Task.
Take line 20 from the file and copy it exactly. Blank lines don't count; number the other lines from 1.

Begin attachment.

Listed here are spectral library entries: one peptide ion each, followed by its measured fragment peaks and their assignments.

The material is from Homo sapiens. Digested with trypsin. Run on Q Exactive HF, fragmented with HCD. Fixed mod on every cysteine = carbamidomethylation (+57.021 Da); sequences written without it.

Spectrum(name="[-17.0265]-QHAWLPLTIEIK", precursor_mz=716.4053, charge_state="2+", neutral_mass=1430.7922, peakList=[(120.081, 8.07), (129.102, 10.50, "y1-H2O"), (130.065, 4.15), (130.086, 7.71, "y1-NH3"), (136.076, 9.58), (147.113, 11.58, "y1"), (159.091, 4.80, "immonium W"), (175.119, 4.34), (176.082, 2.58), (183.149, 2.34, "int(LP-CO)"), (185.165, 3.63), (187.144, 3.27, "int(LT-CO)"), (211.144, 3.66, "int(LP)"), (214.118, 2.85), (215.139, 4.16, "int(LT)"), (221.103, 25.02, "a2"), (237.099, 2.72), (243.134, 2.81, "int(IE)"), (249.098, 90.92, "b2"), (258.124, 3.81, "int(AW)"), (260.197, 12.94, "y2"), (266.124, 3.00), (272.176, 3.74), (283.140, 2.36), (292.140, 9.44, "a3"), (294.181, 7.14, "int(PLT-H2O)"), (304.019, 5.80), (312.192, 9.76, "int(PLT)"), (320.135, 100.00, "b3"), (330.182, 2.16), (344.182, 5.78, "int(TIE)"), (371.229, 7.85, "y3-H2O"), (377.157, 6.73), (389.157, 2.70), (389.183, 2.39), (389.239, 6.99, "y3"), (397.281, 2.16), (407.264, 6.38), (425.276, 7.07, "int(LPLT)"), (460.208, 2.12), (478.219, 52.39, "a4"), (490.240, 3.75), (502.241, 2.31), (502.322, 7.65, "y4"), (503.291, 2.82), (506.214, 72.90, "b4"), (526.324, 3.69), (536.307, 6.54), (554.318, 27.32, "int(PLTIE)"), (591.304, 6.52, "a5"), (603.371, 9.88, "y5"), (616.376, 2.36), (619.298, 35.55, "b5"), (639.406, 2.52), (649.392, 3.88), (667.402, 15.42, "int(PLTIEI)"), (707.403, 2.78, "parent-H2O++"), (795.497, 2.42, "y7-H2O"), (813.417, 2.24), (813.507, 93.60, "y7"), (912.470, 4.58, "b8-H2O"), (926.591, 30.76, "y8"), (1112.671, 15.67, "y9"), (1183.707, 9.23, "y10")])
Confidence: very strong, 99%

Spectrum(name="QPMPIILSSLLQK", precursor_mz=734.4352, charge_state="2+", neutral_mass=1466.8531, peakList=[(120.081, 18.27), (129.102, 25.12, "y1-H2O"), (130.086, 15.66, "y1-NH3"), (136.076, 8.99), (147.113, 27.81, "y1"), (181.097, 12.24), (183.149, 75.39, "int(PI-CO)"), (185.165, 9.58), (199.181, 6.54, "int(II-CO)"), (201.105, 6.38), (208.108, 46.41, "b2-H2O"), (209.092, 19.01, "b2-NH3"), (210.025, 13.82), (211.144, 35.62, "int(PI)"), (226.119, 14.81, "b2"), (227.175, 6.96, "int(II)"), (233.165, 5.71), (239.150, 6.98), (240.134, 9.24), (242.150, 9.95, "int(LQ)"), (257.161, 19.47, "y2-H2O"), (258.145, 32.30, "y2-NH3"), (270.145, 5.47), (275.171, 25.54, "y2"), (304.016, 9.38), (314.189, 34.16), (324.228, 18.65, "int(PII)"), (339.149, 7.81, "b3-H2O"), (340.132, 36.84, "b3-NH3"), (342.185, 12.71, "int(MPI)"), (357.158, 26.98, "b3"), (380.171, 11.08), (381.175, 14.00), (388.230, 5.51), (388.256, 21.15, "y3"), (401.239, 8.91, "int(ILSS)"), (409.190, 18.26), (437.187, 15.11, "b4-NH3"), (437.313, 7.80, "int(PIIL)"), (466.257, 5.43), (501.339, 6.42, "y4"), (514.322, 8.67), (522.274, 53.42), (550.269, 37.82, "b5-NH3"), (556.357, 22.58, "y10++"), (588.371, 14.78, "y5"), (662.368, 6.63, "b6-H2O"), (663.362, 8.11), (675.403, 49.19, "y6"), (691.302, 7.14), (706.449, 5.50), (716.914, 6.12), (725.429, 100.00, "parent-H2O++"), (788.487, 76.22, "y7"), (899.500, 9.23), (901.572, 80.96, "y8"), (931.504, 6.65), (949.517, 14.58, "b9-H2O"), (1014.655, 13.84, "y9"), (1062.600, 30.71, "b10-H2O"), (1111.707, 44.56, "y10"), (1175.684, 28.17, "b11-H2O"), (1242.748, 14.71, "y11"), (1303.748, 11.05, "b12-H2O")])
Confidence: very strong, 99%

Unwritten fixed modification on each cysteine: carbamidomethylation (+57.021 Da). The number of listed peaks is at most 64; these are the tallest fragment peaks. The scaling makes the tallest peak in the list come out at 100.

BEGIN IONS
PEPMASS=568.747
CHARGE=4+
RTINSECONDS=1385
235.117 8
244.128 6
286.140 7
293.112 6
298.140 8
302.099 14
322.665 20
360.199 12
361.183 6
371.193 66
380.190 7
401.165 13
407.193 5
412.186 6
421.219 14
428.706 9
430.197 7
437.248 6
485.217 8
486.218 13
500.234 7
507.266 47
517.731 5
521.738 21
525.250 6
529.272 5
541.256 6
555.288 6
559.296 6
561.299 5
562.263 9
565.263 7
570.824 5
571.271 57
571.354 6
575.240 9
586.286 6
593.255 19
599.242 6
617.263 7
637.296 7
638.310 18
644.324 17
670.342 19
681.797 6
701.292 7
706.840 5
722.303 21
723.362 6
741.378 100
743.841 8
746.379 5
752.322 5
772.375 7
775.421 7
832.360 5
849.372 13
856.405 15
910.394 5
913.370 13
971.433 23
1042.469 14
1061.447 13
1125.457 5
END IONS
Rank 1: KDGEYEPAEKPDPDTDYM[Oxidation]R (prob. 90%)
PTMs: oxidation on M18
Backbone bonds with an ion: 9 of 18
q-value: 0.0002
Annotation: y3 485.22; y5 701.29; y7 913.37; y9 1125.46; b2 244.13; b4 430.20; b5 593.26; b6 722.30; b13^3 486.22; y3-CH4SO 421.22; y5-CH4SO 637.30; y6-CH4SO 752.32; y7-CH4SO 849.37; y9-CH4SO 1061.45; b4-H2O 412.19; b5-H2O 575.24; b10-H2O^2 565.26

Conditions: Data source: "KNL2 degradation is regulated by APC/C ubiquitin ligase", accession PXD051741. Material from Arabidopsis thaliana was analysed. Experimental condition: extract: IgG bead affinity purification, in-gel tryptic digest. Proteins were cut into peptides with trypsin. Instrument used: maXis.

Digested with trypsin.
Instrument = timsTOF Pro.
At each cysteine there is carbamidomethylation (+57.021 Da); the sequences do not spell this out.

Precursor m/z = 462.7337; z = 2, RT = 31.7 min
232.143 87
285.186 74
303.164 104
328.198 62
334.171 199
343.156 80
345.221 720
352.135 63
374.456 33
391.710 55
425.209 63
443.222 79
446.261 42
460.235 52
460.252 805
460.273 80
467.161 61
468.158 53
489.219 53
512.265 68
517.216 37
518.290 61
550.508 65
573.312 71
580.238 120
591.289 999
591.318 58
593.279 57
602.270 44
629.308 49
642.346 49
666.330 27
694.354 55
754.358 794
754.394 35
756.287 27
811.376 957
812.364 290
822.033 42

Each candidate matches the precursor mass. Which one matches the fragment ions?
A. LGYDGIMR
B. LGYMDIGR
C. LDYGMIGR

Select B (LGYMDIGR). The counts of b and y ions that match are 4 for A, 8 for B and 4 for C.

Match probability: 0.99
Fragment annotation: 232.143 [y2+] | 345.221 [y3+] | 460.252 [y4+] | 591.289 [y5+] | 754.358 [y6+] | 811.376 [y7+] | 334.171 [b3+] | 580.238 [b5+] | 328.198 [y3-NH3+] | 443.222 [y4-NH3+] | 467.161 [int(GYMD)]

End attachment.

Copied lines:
361.183 6